Hedge funds — once synonymous with glamour, win-at-all-costs alpha males and bold market bets — are losing their appeal among wealthy investors, who question whether the traditionally pricey products are worth the cost.

Indeed, leading advisers have cut their clients’ allocations to such funds by as much as a third over the past year, FT research shows.

Last year hedge funds mustered less than half the 11.9 per cent return of the S&P 500, according to an index of more than 2,000 hedge funds, put together by HFR, a research company. It was the ninth consecutive calendar year that hedge funds underperformed the stock market when their fees were taken into account.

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Investors clawed back $110bn from hedge funds last year and further withdrawals in the past six months have left the industry at around $3.1tn, according to eVestment, which tracks fund flows. Adviser companies in the FT 300 this year reported reducing the amount allocated to hedge funds to 2 per cent, down from 3.2 per cent in 2016.

“Hedge funds had a mystique about them that they could perform in any market but what everybody’s seen is they’re not immune,” says Paul Karger, managing partner of TwinFocus Capital, an investment adviser overseeing $4.5bn for wealthy individuals that features in this year’s FT 300 ranking.

Recent performance has also unravelled the commonly held belief that hedge funds act as a counterweight in periods of poor stock market returns, he adds. “The problem is these hedge funds haven’t been able to perform in any environment.”

TwinFocus retains client assets in specialised hedge funds but has pulled money from traditional equity-based strategies that Mr Karger says have not lived up to their cost.

“I think fees are a big driver of dollars coming out — investors are voting with their feet,” says Jeremy Beal, head of alternative investments for Morgan Stanley Wealth Management, the US bank’s brokerage.

He disagrees with Mr Karger’s assessment that hedge funds fail to offer uncorrelated returns to the stock market and believes they will maintain a role in wealthy investors’ portfolios.

The last year hedge funds outperformed the stock market was 2008 during the financial crisis, when they shed 19 per cent compared with the S&P 500’s 37 per cent loss, according to HFR data.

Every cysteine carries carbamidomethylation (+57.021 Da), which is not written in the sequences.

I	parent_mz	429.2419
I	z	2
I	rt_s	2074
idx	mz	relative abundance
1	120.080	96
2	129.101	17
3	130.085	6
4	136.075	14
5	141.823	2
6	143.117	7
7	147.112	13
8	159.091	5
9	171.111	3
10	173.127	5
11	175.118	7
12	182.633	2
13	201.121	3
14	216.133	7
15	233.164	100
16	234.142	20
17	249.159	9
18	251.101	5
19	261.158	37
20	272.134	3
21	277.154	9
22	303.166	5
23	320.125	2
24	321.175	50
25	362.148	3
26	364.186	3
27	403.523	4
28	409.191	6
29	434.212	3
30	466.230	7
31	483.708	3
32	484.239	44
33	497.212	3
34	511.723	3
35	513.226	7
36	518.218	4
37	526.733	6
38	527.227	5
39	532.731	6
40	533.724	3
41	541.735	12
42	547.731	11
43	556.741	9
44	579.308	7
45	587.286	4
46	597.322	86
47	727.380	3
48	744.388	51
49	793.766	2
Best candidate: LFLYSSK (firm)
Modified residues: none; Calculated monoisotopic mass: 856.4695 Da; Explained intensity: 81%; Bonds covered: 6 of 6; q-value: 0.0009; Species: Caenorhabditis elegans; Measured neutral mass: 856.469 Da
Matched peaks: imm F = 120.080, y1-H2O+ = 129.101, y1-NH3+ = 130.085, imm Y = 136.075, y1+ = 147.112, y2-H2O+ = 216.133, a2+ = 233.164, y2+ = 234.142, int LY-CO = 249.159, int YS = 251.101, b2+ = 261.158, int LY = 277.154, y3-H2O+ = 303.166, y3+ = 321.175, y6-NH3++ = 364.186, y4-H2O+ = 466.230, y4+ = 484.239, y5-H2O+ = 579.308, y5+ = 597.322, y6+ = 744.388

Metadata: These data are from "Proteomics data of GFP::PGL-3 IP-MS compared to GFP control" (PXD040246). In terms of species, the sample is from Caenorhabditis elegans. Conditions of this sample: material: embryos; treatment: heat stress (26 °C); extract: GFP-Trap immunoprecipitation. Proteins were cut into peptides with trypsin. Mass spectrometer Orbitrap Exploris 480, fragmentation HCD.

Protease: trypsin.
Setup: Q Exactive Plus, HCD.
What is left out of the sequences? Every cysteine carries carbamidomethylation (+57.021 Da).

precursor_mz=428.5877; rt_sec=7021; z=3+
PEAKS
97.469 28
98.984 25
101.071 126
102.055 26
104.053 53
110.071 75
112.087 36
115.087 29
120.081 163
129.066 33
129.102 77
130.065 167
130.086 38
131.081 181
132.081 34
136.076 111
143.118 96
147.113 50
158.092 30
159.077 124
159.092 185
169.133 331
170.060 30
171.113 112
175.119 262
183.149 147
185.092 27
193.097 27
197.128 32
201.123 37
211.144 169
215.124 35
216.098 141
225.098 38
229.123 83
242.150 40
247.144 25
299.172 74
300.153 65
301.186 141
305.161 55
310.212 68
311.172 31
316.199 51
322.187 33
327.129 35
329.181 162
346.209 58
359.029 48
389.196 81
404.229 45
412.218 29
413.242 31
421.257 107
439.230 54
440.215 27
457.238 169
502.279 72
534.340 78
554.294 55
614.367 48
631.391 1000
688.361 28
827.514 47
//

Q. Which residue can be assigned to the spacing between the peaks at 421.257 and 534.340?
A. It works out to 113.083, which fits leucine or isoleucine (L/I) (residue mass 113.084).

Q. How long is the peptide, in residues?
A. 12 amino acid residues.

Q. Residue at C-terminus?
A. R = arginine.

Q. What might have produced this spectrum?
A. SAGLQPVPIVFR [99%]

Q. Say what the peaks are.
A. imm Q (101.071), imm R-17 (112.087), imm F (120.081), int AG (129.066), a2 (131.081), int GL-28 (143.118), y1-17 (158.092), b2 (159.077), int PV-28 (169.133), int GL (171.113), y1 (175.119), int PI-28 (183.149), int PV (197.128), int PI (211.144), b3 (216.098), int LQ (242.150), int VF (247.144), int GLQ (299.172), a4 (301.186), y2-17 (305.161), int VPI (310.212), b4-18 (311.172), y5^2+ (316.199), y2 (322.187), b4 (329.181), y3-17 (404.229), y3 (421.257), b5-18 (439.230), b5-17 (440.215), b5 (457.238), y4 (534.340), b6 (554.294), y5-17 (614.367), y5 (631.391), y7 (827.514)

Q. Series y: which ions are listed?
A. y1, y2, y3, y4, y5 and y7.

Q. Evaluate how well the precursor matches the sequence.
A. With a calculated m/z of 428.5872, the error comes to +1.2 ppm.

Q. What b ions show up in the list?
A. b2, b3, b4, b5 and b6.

Hedge funds have dropped fees and the minimum amounts clients can invest, offering wealthy individuals an easier point of entry. Notable companies that trimmed fees last year include Tudor Investment and Och-Ziff Capital Management.

“Now we have access to these at relatively low minimums, the value proposition and being able to pick and choose becomes more attractive,” says Mr Beal. “Hedge funds have a critical place in the portfolio in terms of providing diversification and non-correlation and should be looked at in the aggregate of a portfolio.”

Aside from lower fees, some hedge funds are trying to tempt investors with greater liquidity. Funds are offering their strategies through a broader set of investment vehicles, giving investors the ability to pull — or add — assets more frequently.

The traditional hedge fund model involved locking up assets for five to 10 years and giving money managers free rein to deliver returns. Now investors can enter strategies in a form akin to mutual funds, known as “liquid alts”, offering the ability to enter or exit on a monthly or quarterly basis.

“The key thing for clients is liquidity, then transparency,” says George Padula, who helps manage $2bn in client assets for Modera Wealth Management, an FT 300 investment adviser. But liquidity brings drawbacks.

Hedge fund managers are more restricted in the ways they can use capital in a liquid vehicle, which ultimately hurts performance.

Individual investors also demand greater insight into the inner workings of a hedge fund’s strategy, which can be irksome for managers who are reluctant to share their ideas.

“The ability to have transparency is critical — not too many people are willing these days to say, ‘I’ll trust your methodology’. They want to dig deeper and understand what’s under the hood,” says Mr Padula.

Hedge funds are one category among several types of alternative investments that broadly include anything that is not a stock or bond. Within this broader grouping, individual investors are gaining easier access to previously unattainable investments, such as private equity and real estate, which used to be accessible only via large commitments.

Financial advisers and their clients are considering these types of investments instead of hedge funds, says Joe Moran, a sales executive who works with financial advisers for BNY Mellon Investment Management, a unit of the US bank.

Private credit — a growing industry that converts investor capital into business lending — as well as private equity and real estate offer wealthy investors attractive yields compared to hedge funds’ recent spotty performance, says Mr Moran.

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